That source is the photo library on users’ smartphones, one of the largest and fastest growing sources of data available. In 2017 alone, it was estimated that there will be 1.2 trillion digital images captured with the vast majority of those taken on smartphones.
Learning from photos
We have developed a technology that uses computer vision and machine learning to analyze a user’s photo gallery in order to provide insights about their behavior and preferences. We partner with app developers to integrate this technology into their apps, allowing them to gain a better understanding of what their customers are interested in. What might this look like? Imagine an e-commerce app the user has downloaded and granted permission to access their photos. Our solution can reveal preferences for specific brands that may never come to light via social media. After all, how often do users “like” their favorite brand of soap or paper towels? Beyond that, user photos have powerful predictive capabilities, such as the example about moving to a new apartment mentioned previously.
This analysis rests on the fact that user photo libraries represent a far more accurate and realistic picture of their lives than what they upload and interact with on social media. When it comes to platforms like Instagram for instance, users carefully tailor a specific image of what they want the world to see. However, when it comes to the photos on a user’s phone, this is a much more realistic representation that hasn’t undergone that social filtering. This level of accuracy enables much more personalized insights and recommendations. For brands, this kind of personalization is key and helps to strengthen their relationship with customers. For users, it means they need to spend far less time searching and filtering through results to find what they’re looking for.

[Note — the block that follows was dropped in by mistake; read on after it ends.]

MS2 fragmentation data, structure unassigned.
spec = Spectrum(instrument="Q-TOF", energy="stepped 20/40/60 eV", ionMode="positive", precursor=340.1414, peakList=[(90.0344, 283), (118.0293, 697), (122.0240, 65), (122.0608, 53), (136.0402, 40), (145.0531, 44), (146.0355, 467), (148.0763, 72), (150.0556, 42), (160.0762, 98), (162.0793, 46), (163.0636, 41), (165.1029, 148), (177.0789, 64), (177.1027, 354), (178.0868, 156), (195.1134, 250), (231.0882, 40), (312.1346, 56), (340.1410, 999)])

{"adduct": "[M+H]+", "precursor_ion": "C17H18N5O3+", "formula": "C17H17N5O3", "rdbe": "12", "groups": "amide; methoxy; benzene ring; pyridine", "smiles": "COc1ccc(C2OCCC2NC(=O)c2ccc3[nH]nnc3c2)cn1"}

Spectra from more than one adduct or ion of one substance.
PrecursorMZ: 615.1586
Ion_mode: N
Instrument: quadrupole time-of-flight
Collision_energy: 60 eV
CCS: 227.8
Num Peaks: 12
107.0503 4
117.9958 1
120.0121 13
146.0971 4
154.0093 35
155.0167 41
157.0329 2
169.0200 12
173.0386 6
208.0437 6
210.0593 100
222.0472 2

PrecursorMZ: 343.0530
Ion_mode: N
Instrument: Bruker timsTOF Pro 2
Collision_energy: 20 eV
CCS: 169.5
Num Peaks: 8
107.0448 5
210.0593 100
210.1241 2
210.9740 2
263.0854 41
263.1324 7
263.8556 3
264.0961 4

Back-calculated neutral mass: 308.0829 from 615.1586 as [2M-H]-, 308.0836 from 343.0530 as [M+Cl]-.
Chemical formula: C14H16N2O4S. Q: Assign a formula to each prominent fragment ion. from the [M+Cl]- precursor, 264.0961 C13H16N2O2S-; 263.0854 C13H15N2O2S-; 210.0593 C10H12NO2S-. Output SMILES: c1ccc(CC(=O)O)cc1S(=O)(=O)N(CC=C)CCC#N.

Of course, photos are deeply personal windows into people’s lives, so it’s incredibly important to explore this technology in a way that protects users’ privacy. To do so, we developed our technology with two key principals. First, all analysis happens on device. This means that no images are ever uploaded to our servers or our partners. It also means that no one at Pixoneye or our partners can see the content of users’ photos. The insights are generalized into what we call “feature vectors,” specific sets of patterns that we share with our partners to help them provide a more personalized experience. Second, we practice what we call “data monogamy.” This means insights are shared only with the app that the user downloaded and granted access to. If a user deletes that app, the data is completely removed, and both us and our partner lose access to it.